GRACE: What did you think about the boy -- Paul, what did you think about the boy accuser?

RODRIGUEZ: The boy accuser -- he was also -- sounded a lot like he had been programmed. he sounded a lot like his mother`s testimony, and it was really hard to be convinced by him. And that -- that`s one of the things we were really hung up on. We had to listen to his testimony and discuss it, stop it, discuss it, stop it, you know, just -- and going over and over and over it, just to see if we left anything out, if there was something there that we could have used. But again, the evidence was not there beyond a reasonable doubt. It just wasn`t there.

GRACE: Mr. Rodriguez? Can I ask you a question? What do you think a grown man up in his 40s is doing sleeping with one little boy after the next, all by himself, locked up in his bedroom, every night? That doesn`t bother you? It bothers me.

RODRIGUEZ: Yes, it does. It bothers us a lot. It bothers us a lot. But again, like I said, we discussed our feelings, our beliefs and our thoughts, and we cannot base a judgment on anyone that`s up there as a defendant. We had to go with what we had as evidence. And if some of the evidence would have been presented or looked into a little more and given us a little bit more to work with, then this whole thing might have been turned around.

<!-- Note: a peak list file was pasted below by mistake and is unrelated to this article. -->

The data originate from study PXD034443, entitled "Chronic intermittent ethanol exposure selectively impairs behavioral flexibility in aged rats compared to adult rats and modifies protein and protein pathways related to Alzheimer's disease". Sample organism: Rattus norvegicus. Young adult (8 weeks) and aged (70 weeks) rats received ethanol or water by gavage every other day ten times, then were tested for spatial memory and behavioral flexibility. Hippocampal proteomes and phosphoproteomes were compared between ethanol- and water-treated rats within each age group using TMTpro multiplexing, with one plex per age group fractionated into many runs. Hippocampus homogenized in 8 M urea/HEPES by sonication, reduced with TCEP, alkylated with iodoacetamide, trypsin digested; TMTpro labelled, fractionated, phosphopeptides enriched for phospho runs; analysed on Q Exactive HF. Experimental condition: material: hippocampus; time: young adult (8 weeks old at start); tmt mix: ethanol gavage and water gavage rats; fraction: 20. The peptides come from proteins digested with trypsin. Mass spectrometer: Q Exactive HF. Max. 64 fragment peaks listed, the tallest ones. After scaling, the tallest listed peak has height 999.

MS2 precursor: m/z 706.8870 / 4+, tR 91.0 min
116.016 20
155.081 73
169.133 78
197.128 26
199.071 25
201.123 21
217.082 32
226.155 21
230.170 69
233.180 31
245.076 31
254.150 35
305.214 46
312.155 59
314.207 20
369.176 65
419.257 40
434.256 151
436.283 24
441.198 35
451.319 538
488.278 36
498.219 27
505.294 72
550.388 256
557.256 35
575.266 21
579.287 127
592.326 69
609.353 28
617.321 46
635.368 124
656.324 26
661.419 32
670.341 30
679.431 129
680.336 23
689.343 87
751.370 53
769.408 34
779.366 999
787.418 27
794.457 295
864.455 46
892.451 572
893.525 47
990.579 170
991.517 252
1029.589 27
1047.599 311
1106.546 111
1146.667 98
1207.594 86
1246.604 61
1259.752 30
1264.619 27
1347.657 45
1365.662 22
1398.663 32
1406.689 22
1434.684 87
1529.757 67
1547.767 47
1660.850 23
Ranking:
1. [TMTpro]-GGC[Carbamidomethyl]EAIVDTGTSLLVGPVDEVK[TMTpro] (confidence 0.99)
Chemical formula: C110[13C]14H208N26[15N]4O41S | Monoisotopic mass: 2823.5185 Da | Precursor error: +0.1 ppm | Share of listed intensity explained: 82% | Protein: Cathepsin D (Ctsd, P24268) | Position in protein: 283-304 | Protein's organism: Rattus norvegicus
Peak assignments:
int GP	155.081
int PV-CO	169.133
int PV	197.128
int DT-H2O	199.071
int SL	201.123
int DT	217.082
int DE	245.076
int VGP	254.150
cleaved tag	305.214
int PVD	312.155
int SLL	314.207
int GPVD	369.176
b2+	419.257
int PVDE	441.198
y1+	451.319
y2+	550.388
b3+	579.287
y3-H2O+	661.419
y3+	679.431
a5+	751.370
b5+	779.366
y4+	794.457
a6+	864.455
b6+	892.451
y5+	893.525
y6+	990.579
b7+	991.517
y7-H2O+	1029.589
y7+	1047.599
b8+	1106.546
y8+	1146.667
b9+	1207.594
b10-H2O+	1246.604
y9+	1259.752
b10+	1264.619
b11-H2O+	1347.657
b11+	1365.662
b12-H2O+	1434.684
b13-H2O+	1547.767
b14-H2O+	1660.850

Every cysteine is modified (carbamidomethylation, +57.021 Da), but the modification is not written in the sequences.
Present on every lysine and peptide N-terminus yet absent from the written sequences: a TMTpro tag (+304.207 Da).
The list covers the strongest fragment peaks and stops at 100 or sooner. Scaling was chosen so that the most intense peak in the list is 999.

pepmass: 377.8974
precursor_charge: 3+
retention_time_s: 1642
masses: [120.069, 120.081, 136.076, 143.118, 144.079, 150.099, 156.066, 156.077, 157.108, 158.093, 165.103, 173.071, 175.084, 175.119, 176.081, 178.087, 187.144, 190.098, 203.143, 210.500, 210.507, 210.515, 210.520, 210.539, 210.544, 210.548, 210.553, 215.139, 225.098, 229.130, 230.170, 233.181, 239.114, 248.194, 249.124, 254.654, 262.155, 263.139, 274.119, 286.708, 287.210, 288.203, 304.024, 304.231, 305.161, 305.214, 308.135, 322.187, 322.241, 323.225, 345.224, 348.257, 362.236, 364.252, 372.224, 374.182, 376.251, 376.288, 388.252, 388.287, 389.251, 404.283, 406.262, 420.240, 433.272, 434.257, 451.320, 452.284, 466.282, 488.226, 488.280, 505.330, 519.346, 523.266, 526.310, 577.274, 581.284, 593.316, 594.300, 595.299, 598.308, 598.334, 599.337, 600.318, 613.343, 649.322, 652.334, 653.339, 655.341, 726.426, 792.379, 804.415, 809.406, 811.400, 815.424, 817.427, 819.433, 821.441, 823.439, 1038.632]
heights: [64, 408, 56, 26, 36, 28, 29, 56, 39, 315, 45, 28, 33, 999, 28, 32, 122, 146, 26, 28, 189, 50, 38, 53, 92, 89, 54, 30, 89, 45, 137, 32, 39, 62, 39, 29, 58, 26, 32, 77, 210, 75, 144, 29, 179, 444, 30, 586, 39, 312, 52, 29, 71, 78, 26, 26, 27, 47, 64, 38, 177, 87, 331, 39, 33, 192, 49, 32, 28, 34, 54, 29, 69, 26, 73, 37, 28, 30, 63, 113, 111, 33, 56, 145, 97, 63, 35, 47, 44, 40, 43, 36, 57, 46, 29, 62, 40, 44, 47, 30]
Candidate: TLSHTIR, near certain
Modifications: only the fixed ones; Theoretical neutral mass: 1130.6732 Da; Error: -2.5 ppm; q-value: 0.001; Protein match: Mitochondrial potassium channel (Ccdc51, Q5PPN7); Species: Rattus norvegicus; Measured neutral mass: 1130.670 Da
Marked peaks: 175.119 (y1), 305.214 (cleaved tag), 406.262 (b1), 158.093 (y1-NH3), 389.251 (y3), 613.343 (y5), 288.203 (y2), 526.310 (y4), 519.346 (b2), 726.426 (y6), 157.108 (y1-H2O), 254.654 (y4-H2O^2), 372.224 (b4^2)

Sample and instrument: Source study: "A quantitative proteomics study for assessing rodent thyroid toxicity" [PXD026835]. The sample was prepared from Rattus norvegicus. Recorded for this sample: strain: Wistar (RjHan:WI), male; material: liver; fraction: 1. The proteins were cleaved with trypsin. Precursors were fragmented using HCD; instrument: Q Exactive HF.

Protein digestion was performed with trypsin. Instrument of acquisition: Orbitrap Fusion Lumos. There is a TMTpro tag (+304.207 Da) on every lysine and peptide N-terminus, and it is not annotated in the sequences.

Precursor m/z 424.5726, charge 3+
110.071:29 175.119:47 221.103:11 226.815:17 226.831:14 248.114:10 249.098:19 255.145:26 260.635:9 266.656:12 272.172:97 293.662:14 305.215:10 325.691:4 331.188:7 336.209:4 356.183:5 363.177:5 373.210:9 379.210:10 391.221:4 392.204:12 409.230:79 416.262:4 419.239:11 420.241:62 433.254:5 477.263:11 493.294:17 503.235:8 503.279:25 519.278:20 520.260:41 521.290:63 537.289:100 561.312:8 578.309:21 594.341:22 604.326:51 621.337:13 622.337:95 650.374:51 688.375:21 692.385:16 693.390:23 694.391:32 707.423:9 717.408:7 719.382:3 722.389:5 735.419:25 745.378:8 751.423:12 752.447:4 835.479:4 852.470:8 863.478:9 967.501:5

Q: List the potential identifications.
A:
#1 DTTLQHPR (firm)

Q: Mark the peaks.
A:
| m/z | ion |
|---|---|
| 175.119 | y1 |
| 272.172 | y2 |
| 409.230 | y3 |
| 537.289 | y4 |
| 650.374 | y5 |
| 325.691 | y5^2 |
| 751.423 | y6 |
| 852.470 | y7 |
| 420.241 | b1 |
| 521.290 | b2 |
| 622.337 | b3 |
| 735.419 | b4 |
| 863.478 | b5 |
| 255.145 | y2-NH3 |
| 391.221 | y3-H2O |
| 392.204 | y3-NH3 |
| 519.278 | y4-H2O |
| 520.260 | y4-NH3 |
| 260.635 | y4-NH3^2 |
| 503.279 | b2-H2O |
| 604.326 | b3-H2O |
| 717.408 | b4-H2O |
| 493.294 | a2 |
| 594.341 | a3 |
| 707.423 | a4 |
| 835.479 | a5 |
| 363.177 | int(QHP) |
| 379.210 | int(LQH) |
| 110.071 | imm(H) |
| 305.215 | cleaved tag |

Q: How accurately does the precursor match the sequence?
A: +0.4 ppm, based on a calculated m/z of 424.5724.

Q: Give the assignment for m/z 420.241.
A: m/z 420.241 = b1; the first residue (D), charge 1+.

GRACE: Mr. Rodriguez, what do you think it would have taken to convince this jury that Jackson had molested this boy?

RODRIGUEZ: Like I said, better evidence, and it just wasn`t there, or deeper evidence or more evidence. But there was still a lot of things that came out that didn`t -- they didn`t follow up on by giving us more information. You know, they would get our attention, they would go so far with the information, and then they`d say, Thank you for your testimony. And we`re thinking, OK, wait a minute. Take this a step further. Give us a little bit more to work with. But they didn`t do that.

GRACE: You know...

RODRIGUEZ: So that`s what really...

GRACE: Hey, Paul, I heard one of the lady jurors in your press conference state, What mother in her right mind would allow this? So my question is, if nothing wrong happened, then what was this lady juror talking about? Allow what?

RODRIGUEZ: I think it was her personal views. And I don`t want to speak for her because I`m really not sure what she was thinking about. I could guess, but I don`t want to do that. You know, you have to talk to her. That`s one thing we did decide on, that we would not speak for each other. We`d speak what we think happened and the way we think individually, the direction this whole thing could have gone or should have gone or didn`t go. But the thing is, again, we had to base our whole decision on the testimony that was presented to us, all the evidence.

GRACE: Paul what did you think about the counts alleging Jackson fed wine to the children?

RODRIGUEZ: Say that again?